Barack Obama Works to Mobilize Black Caucus on Trade Pact

In this April 2, 2015 file photo, President Barack Obama speaks in the Rose Garden of the White House in Washington. The federal estate tax inspires a lot of heated political rhetoric for a tax that very few people actually pay. The House is scheduled to vote this week on a bill to repeal the estate tax, part of a package of bills highlighting Wednesday’s deadline to file income tax returns. (AP Photo/Susan Walsh, File)
In this April 2, 2015 file photo, President Barack Obama speaks in the Rose  Garden of the White House in Washington. The federal estate tax inspires a lot of heated political rhetoric for a tax that very few people actually pay. The House is scheduled to vote this week on a bill to repeal the estate tax, part of a package of bills highlighting Wednesday’s deadline to file income tax returns. (AP Photo/Susan Walsh, File)
In this April 2, 2015 file photo, President Barack Obama speaks in the Rose Garden of the White House in Washington. (AP Photo/Susan Walsh, File)

 

(Politico) – When little else is working, try the Congressional Black Caucus.

That’s a familiar pattern for the Obama administration: Backed into a corner on Capitol Hill, President Barack Obama and his team lean on the four dozen African-American Democrats who are the core of his base. They did it in 2013 when the president was trying to get authority to bomb Syria. Now they’re doing it in the search for a few more votes as they try to cobble together a coalition to save the president’s trade agenda.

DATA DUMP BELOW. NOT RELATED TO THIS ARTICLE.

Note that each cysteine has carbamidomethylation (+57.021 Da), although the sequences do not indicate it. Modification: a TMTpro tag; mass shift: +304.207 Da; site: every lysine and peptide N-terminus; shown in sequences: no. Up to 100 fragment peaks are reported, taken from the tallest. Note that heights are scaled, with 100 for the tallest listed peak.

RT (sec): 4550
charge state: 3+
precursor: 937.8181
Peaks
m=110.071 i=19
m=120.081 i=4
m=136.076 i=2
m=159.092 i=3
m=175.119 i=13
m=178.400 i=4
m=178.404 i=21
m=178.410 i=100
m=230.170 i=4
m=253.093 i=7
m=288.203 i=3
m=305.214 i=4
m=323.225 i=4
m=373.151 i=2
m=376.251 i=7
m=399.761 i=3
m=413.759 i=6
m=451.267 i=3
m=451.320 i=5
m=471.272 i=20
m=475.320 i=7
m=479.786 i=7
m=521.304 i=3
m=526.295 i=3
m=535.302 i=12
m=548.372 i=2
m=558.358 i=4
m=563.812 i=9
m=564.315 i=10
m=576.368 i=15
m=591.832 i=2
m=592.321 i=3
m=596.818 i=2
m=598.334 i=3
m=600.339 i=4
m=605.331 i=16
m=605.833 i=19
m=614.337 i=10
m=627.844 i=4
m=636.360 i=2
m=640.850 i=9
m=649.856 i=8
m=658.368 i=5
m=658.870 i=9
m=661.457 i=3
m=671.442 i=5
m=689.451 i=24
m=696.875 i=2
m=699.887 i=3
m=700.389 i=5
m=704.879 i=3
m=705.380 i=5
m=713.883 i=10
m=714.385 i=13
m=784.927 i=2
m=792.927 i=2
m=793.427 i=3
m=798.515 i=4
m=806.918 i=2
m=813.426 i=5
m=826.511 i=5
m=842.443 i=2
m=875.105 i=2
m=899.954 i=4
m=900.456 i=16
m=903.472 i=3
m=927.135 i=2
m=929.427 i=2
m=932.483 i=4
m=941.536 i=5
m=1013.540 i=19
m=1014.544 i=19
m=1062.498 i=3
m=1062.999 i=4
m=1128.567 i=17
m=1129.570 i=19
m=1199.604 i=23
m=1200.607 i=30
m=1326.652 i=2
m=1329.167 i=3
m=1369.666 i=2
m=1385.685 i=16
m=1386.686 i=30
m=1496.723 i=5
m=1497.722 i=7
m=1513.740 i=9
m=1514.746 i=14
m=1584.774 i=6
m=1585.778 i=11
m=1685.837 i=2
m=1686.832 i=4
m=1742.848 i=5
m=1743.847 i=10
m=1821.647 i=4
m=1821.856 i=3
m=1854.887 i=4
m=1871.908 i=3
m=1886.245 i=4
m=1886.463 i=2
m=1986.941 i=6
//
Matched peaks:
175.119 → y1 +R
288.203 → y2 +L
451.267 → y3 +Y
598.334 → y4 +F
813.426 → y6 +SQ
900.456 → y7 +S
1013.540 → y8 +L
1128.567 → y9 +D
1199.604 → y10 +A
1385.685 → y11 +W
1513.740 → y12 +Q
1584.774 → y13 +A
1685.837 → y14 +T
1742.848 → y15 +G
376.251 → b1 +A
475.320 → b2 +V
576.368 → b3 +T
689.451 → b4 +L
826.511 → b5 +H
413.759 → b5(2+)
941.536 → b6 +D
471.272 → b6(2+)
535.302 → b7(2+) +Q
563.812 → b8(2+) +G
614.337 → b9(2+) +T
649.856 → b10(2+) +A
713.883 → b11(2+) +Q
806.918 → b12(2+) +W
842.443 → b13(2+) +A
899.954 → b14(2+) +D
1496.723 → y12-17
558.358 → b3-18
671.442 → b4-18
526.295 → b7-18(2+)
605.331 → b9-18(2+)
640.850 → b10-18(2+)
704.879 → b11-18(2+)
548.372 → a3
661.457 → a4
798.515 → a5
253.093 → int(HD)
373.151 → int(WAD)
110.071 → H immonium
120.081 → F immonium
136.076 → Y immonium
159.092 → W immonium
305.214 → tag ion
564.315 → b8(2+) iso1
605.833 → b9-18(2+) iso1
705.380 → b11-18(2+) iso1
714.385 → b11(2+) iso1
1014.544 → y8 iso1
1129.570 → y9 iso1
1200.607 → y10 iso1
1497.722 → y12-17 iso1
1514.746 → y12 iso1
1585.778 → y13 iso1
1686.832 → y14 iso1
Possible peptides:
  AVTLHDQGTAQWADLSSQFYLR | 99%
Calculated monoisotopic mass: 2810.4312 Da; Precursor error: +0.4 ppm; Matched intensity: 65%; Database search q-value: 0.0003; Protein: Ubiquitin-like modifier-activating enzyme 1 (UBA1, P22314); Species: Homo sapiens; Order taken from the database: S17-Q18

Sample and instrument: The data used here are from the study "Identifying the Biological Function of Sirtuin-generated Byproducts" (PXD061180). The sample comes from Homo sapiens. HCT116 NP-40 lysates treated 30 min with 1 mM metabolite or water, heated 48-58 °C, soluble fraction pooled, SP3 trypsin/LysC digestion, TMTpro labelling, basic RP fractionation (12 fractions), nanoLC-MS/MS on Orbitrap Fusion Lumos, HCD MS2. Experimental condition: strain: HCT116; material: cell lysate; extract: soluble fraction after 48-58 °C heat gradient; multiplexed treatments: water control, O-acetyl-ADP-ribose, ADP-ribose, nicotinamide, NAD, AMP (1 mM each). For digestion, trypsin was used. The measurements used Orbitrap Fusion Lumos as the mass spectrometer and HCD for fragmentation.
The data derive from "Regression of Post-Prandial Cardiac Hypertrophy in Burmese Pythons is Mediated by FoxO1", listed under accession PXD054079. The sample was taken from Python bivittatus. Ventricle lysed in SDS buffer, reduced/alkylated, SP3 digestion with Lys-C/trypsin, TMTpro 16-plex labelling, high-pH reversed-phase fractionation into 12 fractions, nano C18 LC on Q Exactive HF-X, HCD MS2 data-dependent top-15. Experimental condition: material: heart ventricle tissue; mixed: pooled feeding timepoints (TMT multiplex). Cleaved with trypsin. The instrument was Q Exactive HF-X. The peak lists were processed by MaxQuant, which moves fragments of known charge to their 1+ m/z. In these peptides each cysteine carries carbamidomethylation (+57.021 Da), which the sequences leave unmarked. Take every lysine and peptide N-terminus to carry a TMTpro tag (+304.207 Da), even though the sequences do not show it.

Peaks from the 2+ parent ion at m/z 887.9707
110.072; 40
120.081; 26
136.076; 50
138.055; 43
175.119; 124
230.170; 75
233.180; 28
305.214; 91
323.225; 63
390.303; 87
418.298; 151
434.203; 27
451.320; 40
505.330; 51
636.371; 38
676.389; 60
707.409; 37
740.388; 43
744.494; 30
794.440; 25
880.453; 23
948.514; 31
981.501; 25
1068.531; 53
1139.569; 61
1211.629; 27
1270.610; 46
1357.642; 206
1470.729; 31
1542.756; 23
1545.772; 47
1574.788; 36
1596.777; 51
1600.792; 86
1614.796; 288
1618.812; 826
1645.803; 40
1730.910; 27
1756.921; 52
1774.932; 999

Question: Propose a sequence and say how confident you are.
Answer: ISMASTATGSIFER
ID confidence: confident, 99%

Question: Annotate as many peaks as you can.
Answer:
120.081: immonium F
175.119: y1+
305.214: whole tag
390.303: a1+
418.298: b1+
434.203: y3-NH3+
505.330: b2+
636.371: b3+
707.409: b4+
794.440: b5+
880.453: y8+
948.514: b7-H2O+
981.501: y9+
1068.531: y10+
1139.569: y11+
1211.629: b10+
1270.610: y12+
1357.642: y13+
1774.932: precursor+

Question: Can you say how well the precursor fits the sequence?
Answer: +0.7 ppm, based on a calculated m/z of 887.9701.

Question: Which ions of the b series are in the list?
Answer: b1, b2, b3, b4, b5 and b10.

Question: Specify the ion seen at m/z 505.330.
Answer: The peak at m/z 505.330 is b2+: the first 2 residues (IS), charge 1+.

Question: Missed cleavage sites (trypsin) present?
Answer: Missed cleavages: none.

Obama, White House chief of staff Denis McDonough and Transportation Secretary Anthony Foxx have been including CBC members in their outreach on trade for months, but they’ve stepped it up in recent weeks with the vote nearing on whether to give the president “fast-track” authority that he’d then immediately use to complete negotiations on a trade pact known as the Trans-Pacific Partnership.

It’s a frustratingly familiar spot for CBC members. They’ve grumbled since almost the day he was inaugurated about the distance Obama’s kept from them, and though some cluck about being the president’s perennial fallback plan, they’re still inclined to back him up in a pinch. They hear the case he’s making — that trade will directly help their districts through funding included for job training, education investment and new economic opportunities. But they’re also still Democrats who’ve got many of the same concerns that their non-African-American colleagues do.

READ MORE

Be the first to comment

Leave a Reply

Your email address will not be published.


*


This site uses Akismet to reduce spam. Learn how your comment data is processed.